The mercury-containing tailing waste from public gold mines in Indonesia is generally deposited on soil without treatment. This research aimed at determining the amount and composition of mercury species in the tailing, and testing the effect of sulfur and sulfide on mercury stabilization. Samples were collected from a tailing pile at different depths in a public gold mine in Kulon Progo, Indonesia. The samples were characterized according to the mercury concentrations and Toxicity Characteristic Leaching Procedure (TCLP) test. Mercury speciation was carried out using nitrogen gas flow into tailing samples, which were placed in three test tubes. The released mercuric species was entrapped in KCl and KMnO 4 solutions. The mercury stabilization was carried out using sulfur and sodium sulfide. TCLP test was performed to the stabilization products. The mercury concentrations were measured using a mercury analyzer. The results showed that the mercury in the tailings were dominated by elemental Hg o , the concentrations of which in the tailing piles of 30, 60, and 90 cm depths were 74.7%, 71.6%, and 76.5% respectively. Those of ionic Hg 2+ form were 25.3%, 28.4%, and 23.5%, respectively. Additions of sulfur powder and sodium sulfide solution produced stable black-colored mercury sulfide. When compared to sulfide, sulfur was more recommended for stabilizing mercury in the tailing waste.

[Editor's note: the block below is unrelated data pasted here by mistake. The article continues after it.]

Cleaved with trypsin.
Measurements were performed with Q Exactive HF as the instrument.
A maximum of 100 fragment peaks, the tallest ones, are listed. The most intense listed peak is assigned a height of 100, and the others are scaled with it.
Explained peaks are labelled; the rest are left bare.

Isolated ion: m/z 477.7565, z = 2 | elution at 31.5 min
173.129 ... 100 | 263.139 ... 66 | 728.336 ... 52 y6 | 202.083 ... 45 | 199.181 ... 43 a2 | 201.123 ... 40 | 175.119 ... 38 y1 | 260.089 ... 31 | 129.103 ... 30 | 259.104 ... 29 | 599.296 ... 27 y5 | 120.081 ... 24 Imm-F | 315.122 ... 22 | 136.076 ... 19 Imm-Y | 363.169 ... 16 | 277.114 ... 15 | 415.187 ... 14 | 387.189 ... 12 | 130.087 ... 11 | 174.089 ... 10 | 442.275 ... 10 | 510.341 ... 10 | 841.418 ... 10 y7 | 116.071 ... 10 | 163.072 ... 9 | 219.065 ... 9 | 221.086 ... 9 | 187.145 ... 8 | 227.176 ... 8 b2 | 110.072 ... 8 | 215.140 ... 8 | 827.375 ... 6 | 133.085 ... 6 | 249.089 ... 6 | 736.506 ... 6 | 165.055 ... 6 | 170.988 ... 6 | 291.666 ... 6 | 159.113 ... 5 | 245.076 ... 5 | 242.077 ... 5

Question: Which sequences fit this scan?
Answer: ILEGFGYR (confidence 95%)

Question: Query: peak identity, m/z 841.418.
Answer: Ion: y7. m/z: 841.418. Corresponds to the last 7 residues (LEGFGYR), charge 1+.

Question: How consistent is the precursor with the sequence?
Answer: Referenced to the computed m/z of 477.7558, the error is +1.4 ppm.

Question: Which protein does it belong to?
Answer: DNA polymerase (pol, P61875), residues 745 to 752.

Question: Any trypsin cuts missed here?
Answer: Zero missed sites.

- Gold mine